WYZANSKI, District Judge.
This case is here on plaintiff's appeal from the District Judge's order dismissing
Plaintiff filed his original complaint on February 21, 1956. On April 24, 1956 he filed a motion to amend the complaint; and this was allowed on July 17, 1956. Thus the amended complaint may reach any cause of action which accrued after April 24, 1953 (and indeed may reach any cause of action which accrued after February 21, 1953 if it was asserted in the original complaint). The new pleading is in seven paragraphs. In the first paragraph it is alleged that the defendant is a railroad corporation engaged in interstate commerce and that the action is brought by virtue of the provisions of the Federal Employers' Liability Act, 45 U.S.C.A. § 51, et seq., and involves more than $3,000. The second paragraph states that the plaintiff for a long time prior to and in October 1953 was an employee of the defendant. The third paragraph describes the plaintiff's duties in unloading railroad ties. The fourth paragraph makes the following assertions with respect to the defendant's negligence:
The fifth paragraph refers to defendant's alleged negligence toward plaintiff on September 21, 1951 which caused him injury then. It also refers to "a similar injury" on January 12, 1953; but it is not clear whether it is claimed that this injury was caused by a separate breach of duty by defendant.
Paragraphs 5a and 5b read as follows:
The sixth and seventh paragraphs recite the alleged damages in more detail.
While the amended complaint is not a model of clarity or brevity, we are of the opinion that it does allege, in addition to other matters, that in October 1953 (that is, within the three year statutory period) defendant put plaintiff to work lifting heavy objects without giving
Under this construction of the amended complaint, the October 1953 events are separate from the events of September 21, 1951 and January 12, 1953. To use the words of Judge L. Hand in Pieczonka v. Pullman Co., 2 Cir., 89 F.2d 353, 357, defendant's alleged wrong is not "single and continuous" but "plural and discrete".
The familiar rule is that if defendant commits a single breach of duty, plaintiff's cause of action in tort ordinarily accrues at the time his interest is invaded. Restatement, Torts, § 899 comment c. If, however, defendant commits successive breaches of duty toward plaintiff, and these cause separate invasions of plaintiff's interest, each new invasion is a new tort. Momand v. Universal Film Exchanges, 1 Cir., 172 F.2d 37, 49; Momand v. Universal Film Exchange, D.C.D.Mass., 43 F.Supp. 996, 1006-1007; City of Richmond v. James, 170 Va. 553, 197 S.E. 416, 116 A.L.R. 967; Dick v. Northern Pacific R. Co., 86 Wn. 211, 150 P. 8. Cf. Lawlor v. Loewe, 235 U.S. 522, 536, 35 S.Ct. 170, 59 L.Ed. 341. It is the second branch of this rule that applies to the amended complaint at bar as we construe it. Hence it follows that if plaintiff can prove his allegation that defendant committed a new breach in October 1953, and that this breach caused a new invasion of plaintiff's interest, he has a valid cause of action which arose within three years.
To avoid confusion at the trial, we specifically disclaim the two principal contentions made by plaintiff.
We do not regard this case as falling within the exceptional doctrine of Urie v. Thompson, 337 U.S. 163, 168-171, 69 S.Ct. 1018, 93 L.Ed. 1282 upon which plaintiff pitched his argument. It was there held that where defendant's negligence caused plaintiff to contract silicosis, plaintiff's cause of action did not accrue when his interest was invaded but only when the accumulated effects of inhalation of silica manifested themselves. The principle of the Urie case is confined to situations where at the time his interest is invaded plaintiff has no notice that he has been injured in any way. But that is not this case. According to the amended complaint before us, defendant's alleged breaches of duty caused plaintiff to suffer noticeable back pain in September 1951, in January 1953, and in October 1953. Thus plaintiff admits that on each occasion the invasion of his interest was manifest as soon as it occurred. On each breach of duty followed by an invasion of plaintiff's interest, plaintiff had a completely ripe cause of action. The mere fact that the extent of the damage was not immediately manifest did not postpone the accrual of the cause of action. Deer v. New York Central R. Co., 7 Cir., 202 F.2d 625. Cf. Pillsbury v. United Eng. Co., 342 U.S. 197, 72 S.Ct. 223, 96 L.Ed. 225. Hence invasions of plaintiff's interests which occurred in September 1951 and January 1953, each date being more than three years before plaintiff filed his original complaint, are outside the statutory period.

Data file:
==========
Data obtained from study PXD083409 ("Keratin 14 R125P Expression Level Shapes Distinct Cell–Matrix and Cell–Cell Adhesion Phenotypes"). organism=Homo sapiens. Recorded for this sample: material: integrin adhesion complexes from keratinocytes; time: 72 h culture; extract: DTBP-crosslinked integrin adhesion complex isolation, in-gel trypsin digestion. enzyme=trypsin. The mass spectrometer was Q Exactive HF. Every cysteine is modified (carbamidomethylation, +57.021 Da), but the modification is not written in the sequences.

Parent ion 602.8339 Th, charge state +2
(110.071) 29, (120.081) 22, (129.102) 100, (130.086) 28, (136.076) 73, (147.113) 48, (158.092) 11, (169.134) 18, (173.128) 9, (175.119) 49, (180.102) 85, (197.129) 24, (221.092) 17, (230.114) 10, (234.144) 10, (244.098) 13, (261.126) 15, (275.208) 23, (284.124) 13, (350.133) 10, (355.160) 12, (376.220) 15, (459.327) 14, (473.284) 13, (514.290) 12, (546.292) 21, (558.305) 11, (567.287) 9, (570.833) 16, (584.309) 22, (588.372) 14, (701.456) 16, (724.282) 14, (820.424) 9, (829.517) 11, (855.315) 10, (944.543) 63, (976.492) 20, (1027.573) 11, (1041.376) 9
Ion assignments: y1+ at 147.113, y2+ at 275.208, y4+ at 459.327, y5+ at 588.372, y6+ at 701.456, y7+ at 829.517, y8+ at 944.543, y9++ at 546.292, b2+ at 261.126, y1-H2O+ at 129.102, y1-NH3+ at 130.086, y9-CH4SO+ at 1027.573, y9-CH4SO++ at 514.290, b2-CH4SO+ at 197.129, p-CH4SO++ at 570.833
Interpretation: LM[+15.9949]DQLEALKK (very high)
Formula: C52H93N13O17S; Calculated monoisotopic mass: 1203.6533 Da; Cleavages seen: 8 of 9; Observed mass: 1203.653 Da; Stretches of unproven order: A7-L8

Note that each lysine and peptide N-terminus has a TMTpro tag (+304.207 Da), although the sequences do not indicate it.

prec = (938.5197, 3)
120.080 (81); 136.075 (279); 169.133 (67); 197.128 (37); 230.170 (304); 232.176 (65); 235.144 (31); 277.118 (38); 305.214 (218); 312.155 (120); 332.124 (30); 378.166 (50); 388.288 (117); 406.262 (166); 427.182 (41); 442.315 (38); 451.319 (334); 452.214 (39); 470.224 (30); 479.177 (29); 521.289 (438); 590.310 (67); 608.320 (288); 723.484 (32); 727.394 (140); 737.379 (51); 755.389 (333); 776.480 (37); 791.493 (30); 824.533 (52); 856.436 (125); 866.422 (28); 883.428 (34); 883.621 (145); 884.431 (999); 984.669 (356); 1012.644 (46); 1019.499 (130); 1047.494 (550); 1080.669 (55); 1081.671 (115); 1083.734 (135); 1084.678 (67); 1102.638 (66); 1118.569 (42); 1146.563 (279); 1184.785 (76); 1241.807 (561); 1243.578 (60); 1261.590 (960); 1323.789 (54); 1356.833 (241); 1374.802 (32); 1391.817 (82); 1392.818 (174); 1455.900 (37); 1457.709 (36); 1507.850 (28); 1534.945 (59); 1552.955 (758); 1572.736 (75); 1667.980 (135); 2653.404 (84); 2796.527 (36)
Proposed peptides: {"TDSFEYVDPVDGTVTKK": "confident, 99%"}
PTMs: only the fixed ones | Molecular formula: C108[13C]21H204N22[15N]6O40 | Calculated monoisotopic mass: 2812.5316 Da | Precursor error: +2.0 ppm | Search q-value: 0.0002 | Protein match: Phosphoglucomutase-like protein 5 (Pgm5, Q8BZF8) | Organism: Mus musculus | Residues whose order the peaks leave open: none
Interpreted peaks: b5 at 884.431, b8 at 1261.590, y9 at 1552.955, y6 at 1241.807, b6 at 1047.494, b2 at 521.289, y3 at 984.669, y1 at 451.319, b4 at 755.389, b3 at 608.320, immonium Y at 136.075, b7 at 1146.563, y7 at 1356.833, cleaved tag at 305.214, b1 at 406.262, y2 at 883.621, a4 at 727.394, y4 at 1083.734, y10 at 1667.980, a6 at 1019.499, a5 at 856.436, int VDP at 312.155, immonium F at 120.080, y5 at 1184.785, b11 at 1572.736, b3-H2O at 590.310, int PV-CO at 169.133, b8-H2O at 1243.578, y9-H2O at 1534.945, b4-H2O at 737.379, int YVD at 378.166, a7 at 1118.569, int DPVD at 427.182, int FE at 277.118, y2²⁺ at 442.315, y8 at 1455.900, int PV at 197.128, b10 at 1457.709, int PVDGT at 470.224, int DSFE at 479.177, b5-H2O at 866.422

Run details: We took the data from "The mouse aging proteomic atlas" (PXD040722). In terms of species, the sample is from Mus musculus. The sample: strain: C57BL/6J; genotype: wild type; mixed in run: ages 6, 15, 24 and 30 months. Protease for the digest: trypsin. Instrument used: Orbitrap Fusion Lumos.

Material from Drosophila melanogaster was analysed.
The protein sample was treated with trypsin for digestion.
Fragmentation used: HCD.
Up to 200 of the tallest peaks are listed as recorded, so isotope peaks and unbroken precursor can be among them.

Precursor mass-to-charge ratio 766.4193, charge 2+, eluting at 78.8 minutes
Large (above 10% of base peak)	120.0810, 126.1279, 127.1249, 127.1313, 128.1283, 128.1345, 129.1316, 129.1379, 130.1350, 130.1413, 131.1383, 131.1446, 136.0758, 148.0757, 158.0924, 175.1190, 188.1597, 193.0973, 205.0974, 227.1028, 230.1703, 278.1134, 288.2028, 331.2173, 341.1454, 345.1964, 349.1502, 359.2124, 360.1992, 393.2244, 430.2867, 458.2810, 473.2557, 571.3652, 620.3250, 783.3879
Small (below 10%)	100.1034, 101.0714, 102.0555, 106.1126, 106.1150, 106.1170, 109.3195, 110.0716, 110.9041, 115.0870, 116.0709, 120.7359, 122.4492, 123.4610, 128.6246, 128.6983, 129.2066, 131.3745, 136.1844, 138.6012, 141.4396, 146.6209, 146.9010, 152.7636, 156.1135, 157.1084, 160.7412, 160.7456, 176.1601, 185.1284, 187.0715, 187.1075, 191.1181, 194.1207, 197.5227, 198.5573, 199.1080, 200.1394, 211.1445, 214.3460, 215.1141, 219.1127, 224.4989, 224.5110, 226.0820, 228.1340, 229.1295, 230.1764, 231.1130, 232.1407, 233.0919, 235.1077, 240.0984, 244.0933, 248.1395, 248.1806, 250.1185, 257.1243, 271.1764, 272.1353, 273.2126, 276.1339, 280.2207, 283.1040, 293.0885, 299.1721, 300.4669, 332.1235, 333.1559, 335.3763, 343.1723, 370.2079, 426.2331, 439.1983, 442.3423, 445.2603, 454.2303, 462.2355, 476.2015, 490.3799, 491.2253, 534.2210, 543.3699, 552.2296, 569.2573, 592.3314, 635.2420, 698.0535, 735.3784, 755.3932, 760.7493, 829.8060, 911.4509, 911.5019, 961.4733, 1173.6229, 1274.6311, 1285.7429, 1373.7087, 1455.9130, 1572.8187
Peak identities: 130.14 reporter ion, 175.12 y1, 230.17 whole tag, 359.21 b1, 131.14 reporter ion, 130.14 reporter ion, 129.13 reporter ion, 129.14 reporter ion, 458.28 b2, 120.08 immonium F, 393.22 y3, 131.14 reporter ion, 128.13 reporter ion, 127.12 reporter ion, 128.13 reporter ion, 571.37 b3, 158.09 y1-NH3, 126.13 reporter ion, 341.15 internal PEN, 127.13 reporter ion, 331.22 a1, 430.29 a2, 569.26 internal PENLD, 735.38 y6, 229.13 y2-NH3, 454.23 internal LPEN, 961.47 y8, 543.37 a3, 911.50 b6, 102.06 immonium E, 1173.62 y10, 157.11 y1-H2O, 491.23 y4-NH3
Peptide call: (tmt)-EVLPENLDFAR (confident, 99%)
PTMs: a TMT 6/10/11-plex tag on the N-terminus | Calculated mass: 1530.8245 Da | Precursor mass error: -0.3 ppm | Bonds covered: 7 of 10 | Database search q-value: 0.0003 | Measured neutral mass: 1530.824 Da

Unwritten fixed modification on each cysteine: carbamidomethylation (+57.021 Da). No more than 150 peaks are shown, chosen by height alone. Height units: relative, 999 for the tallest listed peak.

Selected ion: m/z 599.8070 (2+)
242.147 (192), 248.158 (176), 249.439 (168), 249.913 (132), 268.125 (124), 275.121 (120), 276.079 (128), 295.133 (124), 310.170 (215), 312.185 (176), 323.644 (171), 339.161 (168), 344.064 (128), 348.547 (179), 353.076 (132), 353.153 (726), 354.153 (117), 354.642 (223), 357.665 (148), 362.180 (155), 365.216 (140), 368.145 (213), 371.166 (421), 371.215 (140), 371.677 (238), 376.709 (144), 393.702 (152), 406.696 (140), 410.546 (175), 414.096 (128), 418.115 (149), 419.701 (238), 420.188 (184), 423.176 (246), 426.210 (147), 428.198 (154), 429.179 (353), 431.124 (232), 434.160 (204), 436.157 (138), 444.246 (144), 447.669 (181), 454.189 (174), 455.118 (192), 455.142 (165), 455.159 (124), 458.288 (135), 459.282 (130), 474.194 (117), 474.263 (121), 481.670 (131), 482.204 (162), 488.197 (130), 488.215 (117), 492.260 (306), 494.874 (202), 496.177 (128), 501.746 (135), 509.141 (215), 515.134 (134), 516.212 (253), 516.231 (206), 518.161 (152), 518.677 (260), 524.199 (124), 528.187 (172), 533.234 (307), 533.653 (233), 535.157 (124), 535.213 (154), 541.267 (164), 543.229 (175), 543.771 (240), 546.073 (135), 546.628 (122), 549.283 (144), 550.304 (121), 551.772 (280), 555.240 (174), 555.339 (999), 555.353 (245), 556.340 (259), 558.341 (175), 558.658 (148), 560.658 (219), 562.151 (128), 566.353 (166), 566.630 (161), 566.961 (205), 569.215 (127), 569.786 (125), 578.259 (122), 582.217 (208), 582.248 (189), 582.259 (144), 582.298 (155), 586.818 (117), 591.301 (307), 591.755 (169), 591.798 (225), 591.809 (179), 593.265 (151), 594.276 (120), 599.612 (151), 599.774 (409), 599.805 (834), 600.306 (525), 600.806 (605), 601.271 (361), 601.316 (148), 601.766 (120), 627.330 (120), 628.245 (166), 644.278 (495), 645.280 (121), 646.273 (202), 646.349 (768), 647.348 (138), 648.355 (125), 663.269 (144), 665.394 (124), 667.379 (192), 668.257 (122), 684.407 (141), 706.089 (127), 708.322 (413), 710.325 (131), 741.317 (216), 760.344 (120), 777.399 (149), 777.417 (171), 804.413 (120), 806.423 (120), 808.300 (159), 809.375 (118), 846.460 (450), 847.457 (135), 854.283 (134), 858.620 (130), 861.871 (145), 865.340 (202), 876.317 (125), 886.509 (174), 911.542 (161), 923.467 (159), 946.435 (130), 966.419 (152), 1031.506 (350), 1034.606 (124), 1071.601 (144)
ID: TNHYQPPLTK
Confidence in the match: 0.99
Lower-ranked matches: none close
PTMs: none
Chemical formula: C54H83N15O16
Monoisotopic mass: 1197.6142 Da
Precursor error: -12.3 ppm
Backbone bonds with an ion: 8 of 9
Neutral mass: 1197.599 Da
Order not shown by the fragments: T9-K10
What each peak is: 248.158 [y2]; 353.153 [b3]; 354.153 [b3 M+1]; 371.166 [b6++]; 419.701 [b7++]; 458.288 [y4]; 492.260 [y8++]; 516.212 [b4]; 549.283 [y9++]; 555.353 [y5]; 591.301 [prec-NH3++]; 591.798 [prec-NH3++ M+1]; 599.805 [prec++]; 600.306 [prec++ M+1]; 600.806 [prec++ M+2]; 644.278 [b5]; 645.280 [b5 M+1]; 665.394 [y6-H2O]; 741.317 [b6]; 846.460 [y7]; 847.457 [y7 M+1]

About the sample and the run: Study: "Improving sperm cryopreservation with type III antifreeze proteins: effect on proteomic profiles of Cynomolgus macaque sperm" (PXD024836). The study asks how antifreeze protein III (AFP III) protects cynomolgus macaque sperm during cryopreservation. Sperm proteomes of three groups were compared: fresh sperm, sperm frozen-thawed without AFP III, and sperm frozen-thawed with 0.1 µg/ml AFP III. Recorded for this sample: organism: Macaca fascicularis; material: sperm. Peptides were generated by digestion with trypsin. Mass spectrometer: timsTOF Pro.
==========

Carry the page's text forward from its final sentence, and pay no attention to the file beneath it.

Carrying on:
Nor have we found it necessary to decide whether defendant is, as plaintiff asserts, "estopped to plead the statutory period of limitations". In cases arising under the Federal Employers' Liability Act plaintiff has the duty of alleging that he has brought his action in due time. Carpenter v. Erie R. Co., 3 Cir., 132 F.2d 362; American R. Co. of Porto Rico v. Coronas, 1 Cir., 230 F. 545, L.R.A.1916E, 1095. And this implies that he also has the duty of alleging any excuse he has for delaying beyond the statutory period. Cf. Scarborough v. Atlantic Coast Line R. Co., 4 Cir., 178 F.2d 253, 259, 15 A.L.R.2d 491. If plaintiff in this case has an excuse which the law recognizes (a point on which we express no opinion), nothing in the complaint or amended complaint raises this issue. And on appeal from an order dismissing the amended complaint for failure
A judgment will be entered vacating the order of the District Court and remanding the case for further proceedings not inconsistent with this opinion.